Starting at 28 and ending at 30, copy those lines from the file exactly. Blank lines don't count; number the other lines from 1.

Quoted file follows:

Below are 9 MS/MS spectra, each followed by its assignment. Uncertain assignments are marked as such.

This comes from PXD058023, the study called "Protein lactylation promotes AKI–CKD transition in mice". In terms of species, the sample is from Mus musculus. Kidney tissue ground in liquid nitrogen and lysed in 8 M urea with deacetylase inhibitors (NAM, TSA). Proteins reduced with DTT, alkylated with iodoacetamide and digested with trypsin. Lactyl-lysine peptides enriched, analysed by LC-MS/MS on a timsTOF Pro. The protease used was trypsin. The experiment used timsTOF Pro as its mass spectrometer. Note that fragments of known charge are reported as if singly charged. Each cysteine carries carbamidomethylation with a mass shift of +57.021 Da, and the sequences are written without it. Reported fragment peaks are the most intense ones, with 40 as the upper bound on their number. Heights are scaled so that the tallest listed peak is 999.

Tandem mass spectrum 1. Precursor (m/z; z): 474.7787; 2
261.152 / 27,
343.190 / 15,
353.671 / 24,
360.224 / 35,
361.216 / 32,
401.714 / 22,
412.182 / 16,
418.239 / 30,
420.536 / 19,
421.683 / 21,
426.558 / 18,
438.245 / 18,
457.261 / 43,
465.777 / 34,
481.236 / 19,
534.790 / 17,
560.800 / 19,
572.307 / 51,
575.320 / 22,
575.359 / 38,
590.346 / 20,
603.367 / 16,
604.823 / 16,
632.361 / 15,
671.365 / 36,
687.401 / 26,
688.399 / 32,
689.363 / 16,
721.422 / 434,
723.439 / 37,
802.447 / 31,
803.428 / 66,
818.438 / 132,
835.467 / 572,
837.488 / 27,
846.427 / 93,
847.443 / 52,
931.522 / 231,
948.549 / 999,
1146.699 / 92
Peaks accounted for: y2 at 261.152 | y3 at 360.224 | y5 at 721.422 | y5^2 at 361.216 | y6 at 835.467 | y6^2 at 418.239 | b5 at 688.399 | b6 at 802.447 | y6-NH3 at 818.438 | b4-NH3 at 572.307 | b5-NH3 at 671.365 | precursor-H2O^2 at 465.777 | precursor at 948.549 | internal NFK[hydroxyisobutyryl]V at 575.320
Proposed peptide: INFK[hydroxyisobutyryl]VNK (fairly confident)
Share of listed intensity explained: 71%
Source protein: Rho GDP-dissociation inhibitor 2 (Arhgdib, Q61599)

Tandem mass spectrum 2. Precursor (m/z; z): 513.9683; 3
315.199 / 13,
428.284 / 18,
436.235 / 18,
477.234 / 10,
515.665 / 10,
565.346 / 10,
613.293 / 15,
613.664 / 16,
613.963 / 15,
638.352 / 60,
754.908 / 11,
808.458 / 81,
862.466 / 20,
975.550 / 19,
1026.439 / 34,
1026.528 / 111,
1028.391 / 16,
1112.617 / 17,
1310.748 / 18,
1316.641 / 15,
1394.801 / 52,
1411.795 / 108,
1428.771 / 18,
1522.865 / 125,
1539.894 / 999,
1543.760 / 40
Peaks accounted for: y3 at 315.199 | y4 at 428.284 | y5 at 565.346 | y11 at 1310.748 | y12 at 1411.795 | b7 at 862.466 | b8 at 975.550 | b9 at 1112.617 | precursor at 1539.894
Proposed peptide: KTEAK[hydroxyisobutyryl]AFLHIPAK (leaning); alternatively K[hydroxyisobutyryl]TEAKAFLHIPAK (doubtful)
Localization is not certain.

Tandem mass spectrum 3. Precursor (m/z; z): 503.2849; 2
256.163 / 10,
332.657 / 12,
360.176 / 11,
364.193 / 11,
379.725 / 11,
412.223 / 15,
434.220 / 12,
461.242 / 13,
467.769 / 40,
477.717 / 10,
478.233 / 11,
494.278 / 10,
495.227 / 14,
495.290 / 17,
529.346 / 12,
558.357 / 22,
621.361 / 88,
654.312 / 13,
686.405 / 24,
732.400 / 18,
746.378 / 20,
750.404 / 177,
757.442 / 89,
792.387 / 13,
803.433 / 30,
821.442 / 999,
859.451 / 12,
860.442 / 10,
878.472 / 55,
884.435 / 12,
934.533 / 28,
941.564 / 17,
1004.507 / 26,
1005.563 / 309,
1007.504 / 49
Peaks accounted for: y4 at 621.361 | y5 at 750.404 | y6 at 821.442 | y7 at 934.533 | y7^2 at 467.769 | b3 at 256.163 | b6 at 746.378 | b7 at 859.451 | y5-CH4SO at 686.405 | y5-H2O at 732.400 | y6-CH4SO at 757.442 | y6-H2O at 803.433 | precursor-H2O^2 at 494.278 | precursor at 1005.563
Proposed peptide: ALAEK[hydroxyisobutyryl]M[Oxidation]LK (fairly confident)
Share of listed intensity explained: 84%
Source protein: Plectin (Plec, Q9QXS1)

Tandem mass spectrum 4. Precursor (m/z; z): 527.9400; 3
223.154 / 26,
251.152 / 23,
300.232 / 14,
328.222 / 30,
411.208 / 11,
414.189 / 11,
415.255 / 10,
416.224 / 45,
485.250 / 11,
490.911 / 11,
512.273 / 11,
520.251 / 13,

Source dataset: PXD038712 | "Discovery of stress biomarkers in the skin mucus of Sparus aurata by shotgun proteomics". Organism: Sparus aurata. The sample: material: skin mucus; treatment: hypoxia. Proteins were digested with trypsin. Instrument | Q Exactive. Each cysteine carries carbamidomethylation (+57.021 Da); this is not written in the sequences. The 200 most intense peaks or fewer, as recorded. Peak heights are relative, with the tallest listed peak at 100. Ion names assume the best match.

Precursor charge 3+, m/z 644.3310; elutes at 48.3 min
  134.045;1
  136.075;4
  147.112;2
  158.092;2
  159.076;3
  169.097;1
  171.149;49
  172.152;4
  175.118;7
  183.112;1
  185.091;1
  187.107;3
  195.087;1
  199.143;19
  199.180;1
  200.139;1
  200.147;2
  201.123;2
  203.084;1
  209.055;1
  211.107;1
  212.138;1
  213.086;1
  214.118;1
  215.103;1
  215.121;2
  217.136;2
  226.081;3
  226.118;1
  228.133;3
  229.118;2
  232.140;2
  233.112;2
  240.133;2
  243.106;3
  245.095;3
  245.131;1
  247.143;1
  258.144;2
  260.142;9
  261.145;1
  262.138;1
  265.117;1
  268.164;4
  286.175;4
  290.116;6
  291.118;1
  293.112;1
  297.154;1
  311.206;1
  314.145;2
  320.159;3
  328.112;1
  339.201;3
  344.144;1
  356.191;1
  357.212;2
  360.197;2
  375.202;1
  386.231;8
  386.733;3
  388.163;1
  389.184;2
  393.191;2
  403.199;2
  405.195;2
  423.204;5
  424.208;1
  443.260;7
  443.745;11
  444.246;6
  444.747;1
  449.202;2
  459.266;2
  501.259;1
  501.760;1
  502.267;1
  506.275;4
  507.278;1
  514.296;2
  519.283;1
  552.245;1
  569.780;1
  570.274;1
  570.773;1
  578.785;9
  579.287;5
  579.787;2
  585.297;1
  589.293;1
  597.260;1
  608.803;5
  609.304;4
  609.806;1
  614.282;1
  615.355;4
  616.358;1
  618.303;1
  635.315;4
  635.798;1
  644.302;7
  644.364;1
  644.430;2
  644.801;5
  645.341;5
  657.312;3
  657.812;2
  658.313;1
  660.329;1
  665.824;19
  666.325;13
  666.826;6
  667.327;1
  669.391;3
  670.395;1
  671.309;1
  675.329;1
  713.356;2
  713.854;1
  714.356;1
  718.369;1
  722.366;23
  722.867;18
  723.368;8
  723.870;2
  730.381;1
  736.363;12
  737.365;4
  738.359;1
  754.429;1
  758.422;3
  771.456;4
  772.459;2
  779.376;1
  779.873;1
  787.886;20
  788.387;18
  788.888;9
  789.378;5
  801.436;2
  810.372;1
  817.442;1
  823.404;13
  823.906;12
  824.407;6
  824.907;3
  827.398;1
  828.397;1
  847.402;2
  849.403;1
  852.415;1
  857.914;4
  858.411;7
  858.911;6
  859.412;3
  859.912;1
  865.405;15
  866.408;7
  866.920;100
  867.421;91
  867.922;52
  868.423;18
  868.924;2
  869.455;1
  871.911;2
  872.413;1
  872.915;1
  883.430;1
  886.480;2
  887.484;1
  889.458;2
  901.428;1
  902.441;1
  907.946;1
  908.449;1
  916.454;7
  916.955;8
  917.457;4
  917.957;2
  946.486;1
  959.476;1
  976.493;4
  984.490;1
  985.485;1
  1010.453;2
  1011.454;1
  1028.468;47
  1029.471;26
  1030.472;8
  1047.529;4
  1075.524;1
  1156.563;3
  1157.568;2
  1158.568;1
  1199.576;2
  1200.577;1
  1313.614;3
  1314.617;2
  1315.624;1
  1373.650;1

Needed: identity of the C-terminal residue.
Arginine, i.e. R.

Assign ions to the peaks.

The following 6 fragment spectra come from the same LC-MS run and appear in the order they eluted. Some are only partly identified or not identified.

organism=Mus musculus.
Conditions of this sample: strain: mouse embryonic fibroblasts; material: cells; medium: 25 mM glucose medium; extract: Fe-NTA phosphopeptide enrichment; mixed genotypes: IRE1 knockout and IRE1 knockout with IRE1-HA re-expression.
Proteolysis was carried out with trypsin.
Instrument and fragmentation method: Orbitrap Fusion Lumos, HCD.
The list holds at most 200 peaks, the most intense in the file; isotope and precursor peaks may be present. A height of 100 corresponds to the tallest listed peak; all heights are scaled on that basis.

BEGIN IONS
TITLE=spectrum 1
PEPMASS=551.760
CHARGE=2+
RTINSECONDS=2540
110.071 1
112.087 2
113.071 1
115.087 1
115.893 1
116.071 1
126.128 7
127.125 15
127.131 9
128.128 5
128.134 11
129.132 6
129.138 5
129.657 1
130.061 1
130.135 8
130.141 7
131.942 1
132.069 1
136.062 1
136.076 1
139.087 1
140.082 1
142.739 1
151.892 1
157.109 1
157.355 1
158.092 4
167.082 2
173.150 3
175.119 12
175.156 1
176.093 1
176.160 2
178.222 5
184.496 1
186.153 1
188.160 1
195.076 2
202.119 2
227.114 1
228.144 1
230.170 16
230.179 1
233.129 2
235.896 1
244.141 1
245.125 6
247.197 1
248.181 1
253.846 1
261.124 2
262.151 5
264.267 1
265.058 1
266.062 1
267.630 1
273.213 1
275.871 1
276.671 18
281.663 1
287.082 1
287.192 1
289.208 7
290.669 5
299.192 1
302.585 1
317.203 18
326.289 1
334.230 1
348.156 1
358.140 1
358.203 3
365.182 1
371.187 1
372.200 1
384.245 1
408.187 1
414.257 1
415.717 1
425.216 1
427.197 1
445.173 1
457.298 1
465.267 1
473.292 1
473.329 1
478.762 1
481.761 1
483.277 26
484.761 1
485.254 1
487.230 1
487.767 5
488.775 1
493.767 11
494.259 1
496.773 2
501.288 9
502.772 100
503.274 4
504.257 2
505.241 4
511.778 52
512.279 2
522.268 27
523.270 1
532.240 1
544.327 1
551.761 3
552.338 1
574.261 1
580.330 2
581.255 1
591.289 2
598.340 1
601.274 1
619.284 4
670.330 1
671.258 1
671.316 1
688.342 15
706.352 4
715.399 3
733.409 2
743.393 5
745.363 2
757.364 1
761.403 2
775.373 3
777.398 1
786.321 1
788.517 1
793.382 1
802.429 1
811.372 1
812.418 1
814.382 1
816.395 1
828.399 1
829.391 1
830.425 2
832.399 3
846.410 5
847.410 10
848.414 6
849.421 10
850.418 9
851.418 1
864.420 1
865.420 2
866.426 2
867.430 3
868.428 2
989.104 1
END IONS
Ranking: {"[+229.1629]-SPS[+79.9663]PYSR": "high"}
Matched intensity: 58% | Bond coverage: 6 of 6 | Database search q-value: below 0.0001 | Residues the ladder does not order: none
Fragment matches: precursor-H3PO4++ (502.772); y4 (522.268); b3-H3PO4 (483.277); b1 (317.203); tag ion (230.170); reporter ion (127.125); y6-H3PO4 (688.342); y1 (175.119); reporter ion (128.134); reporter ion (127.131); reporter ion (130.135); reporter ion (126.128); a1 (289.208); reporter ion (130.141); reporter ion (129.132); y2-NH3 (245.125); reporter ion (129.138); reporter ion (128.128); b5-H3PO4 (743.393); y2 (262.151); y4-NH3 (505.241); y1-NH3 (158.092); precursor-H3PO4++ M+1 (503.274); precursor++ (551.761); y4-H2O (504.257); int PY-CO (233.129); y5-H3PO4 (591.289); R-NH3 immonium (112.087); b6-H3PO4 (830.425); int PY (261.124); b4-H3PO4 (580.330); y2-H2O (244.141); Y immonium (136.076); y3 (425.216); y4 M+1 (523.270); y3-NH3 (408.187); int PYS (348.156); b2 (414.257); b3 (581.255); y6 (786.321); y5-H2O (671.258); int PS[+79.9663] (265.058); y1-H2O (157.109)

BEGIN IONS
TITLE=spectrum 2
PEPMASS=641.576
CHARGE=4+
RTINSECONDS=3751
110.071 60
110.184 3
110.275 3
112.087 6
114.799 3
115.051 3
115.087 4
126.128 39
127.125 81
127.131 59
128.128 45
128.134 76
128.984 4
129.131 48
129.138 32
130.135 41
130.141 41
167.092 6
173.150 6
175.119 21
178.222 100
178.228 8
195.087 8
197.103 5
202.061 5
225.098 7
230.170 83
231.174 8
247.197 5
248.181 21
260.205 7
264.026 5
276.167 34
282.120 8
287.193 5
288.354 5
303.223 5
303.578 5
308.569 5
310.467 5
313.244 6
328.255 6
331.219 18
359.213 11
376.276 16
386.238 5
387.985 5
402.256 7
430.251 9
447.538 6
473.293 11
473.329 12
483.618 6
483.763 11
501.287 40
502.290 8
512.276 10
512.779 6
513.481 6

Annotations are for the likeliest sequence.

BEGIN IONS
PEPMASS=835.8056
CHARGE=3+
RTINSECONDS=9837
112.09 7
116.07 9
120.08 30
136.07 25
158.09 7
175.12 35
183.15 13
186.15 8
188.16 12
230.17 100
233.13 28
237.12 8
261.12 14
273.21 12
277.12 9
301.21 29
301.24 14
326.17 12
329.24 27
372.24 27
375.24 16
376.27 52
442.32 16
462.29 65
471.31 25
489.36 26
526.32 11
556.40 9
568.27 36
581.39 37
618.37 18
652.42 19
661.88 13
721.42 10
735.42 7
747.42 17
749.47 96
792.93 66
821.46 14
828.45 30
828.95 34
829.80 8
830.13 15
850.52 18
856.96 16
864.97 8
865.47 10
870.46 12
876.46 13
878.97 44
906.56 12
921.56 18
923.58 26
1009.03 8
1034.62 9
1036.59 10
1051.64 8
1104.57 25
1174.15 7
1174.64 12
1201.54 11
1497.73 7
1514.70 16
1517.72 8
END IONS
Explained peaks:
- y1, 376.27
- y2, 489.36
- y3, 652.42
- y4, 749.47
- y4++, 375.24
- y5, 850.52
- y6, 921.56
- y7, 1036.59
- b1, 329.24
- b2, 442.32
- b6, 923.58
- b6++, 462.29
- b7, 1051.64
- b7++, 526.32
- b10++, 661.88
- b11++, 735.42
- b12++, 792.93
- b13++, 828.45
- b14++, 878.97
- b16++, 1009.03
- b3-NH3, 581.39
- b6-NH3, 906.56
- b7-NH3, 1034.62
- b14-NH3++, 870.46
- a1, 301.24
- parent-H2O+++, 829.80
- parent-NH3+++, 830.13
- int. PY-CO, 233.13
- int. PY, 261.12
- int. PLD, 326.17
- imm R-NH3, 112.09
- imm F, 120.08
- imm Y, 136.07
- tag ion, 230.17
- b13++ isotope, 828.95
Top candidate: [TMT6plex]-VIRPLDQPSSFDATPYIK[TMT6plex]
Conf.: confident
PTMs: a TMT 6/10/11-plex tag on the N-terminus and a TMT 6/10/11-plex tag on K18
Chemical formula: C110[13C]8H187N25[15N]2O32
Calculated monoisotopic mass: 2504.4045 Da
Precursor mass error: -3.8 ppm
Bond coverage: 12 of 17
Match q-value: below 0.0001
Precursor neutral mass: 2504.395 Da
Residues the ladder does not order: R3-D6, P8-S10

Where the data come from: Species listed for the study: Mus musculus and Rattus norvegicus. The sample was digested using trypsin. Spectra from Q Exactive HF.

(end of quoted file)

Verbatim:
671.365 / 36,
687.401 / 26,
688.399 / 32,